Cosmetic Surgery for Treating Wounds
If you have a severe wound from an injury that limits your mobility, causes a
loss of sensation, or is cosmetically unappealing, you may be considering wound
treatments that involve plastic surgery.
Proper wound care is essential to restore function and sensation. It’s
important to be patient. Make sure you’re under the care of a board-certified
plastic surgeon, and follow his or her guidance. It’s not an easy road, but it
What are the different types of wound treatments?
To begin, if your wound is severe, you may have to undergo debriding, which
is the removal of dead tissue, prior to reconstructive surgery. Once that is
done, there are several types of wound treatments your plastic surgeon may
Skin graft: Skin grafts are used for burn patients or whenever there is a
wound that needs skin coverage to help it heal. They involve removing skin from
one area of the body and transplanting it to another. There are two types of
skin graft: split-thickness grafts in which just a few layers of deep skin are
transplanted, and full-thickness grafts, which involve all of the dermis.
During a skin graft, a special skin-cutting instrument known as a dermatone,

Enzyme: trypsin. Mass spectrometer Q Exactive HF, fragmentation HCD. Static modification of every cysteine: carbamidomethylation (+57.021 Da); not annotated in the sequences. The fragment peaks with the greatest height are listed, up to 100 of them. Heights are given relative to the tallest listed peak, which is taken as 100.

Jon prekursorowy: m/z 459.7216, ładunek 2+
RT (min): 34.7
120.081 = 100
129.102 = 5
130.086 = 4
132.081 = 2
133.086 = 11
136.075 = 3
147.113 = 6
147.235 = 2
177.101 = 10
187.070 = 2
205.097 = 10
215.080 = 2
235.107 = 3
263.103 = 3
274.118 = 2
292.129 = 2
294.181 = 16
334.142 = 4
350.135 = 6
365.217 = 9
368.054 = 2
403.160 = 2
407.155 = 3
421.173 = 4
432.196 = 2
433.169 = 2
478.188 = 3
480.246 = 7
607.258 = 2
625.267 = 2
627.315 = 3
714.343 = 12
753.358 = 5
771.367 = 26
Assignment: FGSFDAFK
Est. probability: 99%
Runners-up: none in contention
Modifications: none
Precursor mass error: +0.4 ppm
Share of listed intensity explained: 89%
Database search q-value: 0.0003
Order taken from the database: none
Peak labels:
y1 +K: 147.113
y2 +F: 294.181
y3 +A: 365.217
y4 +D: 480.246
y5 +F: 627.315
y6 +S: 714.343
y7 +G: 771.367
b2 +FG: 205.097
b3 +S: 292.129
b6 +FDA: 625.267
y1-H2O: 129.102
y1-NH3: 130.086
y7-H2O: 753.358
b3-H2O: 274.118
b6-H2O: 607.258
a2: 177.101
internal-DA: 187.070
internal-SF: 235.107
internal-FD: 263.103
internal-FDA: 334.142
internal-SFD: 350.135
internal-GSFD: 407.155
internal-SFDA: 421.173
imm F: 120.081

removes the skin from an area (the donor site) usually hidden by clothing such
as the buttocks or inner thigh. Once removed, the graft is placed on the area in
need of covering and held in place by a dressing and a few stitches. This
dressing usually needs to stay in place for five to seven days to allow the
graft to heal. It should not be removed unless directed to do so by your
physician. The donor site is also covered with a dressing to prevent infection
from occurring. Recovery time from a split-thickness skin graft is generally
fairly rapid, often less than three weeks. For full-thickness skin graft
patients, the recovery time is a few weeks longer.
Microsurgery: Simply stated, microsurgery is a procedure in which the
surgeon uses a microscope for surgical assistance in reconstructive procedures.
By using a microscope, the surgeon can actually sew tiny blood vessels or
nerves, allowing him or her to repair damaged nerves and arteries. This may used
to re-attach an amputated finger, be a method to relieve facial paralysis, or to